With the RX 6800 and RX 6800 XT proving solid contenders so far, let's see how they do in a broader range of titles. On this page, we've selected two Ubisoft games, Far Cry 5 and Assassin's Creed Odyssey, plus two new additions you'll remember from our RTX 30-series reviews: Death Stranding and the Hitman 2. There's an even split between DX11 and DX12 here, with Ubisoft on the older API and the others on the latest version, allowing us to see how the RX 6000 series cards handle games with slightly less modern architectures.
As we mentioned on the first page, we're using our 2020 test rig for these benchmarks. The heart of the system is a Core i9 10900K locked to an all-core turbo frequency of 5.0GHz on a ultra premium Asus Maximus 12 Extreme Z490 motherboard. This is cooled with a Alphacool Eisbaer Aurora 240mm AiO and backed with 16GB of dual-channel G.Skill Trident Z Royal DDR4 RAM at 3600MHz CL16. To keep our entire test suite installed on a single drive, we're relying on a 2TB Samsung 970 Evo Plus NVMe SSD. All of this is powered by a 1000W Corsair RM1000i PSU.
An important representative of trendy 'strand-type' games, Death Stranding is our first port of call as we slog across a green field in post-apocalyptic America. We normally comment on the excellent DLSS implementation in the game, but unfortunately that's not an option for the RX series. Of course, we kept the feature disabled for our RTX testing, so we get a true apples-to-apples comparison here.
RX 6800 first. We get a 17 per cent lead over the RTX 3070 at 4K, enough for the RX 6800 to outgun the likes of the RTX 2080 Ti and Titan RTX as well. The lead narrows to ~12 per cent at 1440p and 1080p, but it's still a good enough victory for the RX 6800 to be construed as a better value - as long as we don't take performance-boosting DLSS into account, anyway. The RX 6800 XT also does well here, outpacing the RTX 3080 by around three per cent at 4K and double that at 1440p or 1080p.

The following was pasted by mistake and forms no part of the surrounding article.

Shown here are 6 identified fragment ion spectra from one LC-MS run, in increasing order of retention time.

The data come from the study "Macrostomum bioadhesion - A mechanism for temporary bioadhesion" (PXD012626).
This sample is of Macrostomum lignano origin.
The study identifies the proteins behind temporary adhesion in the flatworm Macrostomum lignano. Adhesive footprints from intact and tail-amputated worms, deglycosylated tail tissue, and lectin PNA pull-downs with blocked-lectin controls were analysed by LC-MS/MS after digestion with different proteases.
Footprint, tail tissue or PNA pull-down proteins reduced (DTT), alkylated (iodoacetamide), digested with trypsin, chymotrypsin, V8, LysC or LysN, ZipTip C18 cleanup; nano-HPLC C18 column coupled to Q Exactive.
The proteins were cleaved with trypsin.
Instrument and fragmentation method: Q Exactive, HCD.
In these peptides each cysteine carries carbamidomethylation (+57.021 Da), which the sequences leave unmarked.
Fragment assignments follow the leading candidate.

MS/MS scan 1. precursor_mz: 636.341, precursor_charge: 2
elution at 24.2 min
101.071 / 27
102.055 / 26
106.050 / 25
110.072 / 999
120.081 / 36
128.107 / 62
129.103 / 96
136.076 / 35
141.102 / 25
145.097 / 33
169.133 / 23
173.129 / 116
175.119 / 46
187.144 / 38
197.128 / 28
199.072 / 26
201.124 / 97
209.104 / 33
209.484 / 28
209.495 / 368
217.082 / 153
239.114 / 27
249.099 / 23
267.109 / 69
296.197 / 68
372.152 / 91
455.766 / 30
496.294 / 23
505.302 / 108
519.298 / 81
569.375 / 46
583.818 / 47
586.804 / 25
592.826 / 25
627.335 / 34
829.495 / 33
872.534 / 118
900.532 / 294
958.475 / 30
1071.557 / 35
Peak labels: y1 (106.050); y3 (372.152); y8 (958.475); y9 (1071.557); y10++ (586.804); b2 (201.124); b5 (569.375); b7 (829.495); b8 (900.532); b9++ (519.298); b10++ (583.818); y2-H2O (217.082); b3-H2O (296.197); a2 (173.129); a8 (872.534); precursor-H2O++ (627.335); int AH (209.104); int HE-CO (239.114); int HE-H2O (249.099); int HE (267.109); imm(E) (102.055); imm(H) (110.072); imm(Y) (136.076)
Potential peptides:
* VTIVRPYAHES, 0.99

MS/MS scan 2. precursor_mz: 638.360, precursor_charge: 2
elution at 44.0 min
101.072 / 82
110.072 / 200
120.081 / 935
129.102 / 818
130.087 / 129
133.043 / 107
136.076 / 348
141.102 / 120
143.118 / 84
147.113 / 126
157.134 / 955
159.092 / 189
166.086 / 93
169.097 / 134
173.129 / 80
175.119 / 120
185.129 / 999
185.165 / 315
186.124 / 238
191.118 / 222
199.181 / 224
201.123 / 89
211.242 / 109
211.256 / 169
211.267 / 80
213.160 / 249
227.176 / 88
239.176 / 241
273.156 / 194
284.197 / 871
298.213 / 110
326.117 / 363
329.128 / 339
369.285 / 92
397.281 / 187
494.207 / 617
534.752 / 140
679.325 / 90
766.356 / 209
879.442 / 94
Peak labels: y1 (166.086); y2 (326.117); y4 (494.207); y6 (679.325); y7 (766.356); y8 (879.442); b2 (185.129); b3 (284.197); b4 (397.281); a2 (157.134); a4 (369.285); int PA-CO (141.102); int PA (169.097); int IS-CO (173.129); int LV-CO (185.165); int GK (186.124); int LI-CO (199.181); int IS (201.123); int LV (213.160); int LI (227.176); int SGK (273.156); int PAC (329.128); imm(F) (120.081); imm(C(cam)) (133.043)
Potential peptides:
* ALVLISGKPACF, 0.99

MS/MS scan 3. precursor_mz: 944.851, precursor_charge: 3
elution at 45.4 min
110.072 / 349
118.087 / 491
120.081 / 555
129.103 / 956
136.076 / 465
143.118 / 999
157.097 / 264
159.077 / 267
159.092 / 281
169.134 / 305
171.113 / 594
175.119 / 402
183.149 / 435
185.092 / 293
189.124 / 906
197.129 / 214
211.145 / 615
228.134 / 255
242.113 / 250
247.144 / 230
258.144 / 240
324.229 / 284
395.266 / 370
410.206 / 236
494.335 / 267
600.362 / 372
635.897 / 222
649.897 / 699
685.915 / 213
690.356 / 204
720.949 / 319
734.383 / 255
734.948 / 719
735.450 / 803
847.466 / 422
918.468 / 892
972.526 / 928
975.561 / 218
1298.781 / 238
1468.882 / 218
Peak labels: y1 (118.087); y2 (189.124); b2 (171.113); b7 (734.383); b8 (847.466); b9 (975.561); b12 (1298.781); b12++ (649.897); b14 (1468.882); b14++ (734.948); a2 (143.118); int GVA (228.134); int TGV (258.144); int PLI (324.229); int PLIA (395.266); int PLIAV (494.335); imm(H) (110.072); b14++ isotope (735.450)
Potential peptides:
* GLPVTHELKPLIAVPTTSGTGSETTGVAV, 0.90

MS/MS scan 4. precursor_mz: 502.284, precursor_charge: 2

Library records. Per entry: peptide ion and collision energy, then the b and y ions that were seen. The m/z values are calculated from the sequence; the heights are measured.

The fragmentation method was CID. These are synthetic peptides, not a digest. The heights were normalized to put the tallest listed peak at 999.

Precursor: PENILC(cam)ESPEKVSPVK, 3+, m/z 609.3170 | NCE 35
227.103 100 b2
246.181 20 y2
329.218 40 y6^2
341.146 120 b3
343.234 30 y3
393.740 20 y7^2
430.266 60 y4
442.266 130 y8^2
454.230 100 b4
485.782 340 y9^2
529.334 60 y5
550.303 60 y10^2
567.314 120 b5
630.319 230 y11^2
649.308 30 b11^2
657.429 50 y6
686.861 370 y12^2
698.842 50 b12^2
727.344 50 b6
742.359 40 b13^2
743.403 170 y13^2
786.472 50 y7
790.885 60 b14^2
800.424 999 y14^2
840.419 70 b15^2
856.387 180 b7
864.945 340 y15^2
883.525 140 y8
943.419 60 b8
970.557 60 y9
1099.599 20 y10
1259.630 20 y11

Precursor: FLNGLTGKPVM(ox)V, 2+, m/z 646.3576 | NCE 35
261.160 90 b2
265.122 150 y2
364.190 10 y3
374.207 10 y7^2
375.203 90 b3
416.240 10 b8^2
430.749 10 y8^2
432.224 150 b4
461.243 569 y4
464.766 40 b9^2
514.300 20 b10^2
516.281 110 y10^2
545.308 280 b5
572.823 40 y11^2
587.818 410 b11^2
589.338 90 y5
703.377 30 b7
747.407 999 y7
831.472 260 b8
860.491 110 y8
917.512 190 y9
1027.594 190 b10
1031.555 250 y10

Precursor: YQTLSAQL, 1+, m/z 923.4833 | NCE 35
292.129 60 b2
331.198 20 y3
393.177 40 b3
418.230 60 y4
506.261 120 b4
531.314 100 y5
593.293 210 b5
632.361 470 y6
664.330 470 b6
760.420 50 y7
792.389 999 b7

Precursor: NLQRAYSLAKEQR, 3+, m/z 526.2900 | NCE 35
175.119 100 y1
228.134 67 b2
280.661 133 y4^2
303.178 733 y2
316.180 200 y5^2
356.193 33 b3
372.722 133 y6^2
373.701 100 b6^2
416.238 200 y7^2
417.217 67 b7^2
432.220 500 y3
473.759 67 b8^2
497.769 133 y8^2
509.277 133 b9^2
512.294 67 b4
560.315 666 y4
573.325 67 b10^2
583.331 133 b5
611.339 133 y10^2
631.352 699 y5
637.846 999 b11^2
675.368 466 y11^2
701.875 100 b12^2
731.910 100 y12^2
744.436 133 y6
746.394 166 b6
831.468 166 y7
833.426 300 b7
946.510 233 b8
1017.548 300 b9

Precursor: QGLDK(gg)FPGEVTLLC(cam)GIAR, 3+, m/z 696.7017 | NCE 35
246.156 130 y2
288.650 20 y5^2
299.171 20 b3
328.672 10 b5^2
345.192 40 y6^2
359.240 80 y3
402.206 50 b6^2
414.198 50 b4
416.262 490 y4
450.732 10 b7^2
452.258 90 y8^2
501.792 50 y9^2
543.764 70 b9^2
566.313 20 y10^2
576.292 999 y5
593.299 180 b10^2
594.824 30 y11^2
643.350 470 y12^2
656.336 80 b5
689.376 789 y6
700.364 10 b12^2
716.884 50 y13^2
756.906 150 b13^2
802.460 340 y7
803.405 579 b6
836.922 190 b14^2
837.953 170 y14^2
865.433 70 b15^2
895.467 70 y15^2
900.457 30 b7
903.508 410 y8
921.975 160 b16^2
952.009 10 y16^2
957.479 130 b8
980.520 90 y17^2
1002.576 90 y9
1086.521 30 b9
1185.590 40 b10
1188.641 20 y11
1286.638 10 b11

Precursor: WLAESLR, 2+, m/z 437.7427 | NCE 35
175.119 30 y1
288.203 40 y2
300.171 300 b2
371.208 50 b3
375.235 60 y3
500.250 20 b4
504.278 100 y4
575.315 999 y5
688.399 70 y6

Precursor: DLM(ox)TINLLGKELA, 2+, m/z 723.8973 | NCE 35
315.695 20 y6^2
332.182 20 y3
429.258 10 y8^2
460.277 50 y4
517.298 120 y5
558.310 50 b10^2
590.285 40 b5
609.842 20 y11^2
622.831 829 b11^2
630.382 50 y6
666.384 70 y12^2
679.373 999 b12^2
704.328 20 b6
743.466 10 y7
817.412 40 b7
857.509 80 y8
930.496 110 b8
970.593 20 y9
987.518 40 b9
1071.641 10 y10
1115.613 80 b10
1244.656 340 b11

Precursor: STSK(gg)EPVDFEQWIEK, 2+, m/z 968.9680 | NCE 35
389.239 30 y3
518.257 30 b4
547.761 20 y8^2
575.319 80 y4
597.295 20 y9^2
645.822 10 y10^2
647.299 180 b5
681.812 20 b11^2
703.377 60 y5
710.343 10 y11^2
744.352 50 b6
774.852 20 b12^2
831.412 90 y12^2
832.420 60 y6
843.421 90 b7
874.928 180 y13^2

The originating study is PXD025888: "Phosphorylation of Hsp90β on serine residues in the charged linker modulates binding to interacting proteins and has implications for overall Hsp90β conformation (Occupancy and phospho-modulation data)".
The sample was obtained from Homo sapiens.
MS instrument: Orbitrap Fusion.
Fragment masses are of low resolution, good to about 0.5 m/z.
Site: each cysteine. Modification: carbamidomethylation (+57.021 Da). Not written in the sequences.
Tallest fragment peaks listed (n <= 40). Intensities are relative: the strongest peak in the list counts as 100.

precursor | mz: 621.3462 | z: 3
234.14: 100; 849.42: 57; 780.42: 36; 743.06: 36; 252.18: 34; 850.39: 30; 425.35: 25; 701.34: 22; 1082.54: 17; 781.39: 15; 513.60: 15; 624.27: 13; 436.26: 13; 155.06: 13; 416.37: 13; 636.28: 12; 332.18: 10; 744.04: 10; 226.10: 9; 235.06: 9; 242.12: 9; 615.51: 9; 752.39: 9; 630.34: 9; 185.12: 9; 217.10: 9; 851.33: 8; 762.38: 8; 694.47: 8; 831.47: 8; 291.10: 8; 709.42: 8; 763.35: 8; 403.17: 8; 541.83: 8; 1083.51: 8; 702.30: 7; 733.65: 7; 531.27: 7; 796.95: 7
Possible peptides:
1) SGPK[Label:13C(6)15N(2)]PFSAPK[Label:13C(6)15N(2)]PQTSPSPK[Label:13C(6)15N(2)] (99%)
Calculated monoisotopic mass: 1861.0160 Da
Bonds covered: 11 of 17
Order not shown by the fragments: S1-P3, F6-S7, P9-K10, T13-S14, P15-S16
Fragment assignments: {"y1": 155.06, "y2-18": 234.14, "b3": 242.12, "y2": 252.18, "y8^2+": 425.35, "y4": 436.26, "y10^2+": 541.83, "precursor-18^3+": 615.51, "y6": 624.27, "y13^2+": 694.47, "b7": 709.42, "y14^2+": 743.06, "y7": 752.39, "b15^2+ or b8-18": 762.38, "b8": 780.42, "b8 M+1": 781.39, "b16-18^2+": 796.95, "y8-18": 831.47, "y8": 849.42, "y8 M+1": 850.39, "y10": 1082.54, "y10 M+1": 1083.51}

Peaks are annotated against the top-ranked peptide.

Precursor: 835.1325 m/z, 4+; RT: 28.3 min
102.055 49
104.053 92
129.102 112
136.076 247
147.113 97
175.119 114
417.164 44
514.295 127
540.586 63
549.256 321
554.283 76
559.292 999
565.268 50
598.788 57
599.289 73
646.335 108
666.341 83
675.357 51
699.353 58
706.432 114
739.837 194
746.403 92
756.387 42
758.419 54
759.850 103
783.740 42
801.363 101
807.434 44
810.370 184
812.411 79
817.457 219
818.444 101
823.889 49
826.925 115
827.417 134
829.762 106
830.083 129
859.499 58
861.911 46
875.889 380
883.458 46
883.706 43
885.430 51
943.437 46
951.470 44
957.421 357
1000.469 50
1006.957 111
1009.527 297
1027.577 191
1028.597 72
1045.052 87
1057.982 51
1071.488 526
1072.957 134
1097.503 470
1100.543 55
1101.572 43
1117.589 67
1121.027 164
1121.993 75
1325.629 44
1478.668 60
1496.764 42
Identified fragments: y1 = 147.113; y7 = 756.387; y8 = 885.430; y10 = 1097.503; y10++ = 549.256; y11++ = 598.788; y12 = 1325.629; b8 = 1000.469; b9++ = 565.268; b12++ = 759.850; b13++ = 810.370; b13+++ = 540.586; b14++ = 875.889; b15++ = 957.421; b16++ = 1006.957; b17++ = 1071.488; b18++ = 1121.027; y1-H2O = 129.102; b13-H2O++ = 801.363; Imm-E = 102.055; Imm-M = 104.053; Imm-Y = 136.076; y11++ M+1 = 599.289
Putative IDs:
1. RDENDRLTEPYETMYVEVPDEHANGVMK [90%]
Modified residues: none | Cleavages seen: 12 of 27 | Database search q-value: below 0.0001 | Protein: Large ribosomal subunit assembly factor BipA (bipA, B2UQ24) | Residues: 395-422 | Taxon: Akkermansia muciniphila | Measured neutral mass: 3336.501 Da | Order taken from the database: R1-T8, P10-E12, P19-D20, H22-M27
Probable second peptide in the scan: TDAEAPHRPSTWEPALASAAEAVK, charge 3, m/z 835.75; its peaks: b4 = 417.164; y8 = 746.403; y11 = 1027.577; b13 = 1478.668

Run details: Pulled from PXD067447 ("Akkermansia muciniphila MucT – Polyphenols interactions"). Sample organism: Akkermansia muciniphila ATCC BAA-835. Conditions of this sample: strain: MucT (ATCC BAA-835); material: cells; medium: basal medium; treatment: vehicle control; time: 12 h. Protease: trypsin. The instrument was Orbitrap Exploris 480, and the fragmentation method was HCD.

For the last-gen comparison, the RX 6800 is 36 per cent faster than the RX 5700 XT and the RX 6800 XT is 53 per cent faster. Again, not the biggest advantages we've seen in this comparison, but still enough to make an upgrade pretty tempting. If you're coming from Vega hardware, expect an even bigger margin.
Death Stranding: Max, DX12, TAA
Far Cry 5
Far Cry 5 comes next, and this is a game that really runs a lot of its processing on a single thread - both in the integrated benchmark we're using for testing and actual gameplay. That means we see pretty strong CPU bottlenecking at 1080p, so we'll focus our attention on 4K and 1440p results.
Looking at the 6800, we see a 19 per cent lead at 4K and a 9 per cent lead at 1440p, so depending on the resolution of your monitor the 6800 is either a slightly better or slightly worse value than the the RTX 3070 which costs $80 less. The RX 6800 XT is a more unabashed winner here, with a margin-of-error lead over the pricier RTX 3080 at 4K and a three per cent loss at 1440p. Given that it's a $50 cheaper card, we can chalk that up as a win for Radeon.
For the gen-on-gen comparison, we're back to an 85 per cent lead for the 6800 XT over the 5700 XT, and a little over half that at 1440p.
Far Cry 5: Ultra, DX11, TAA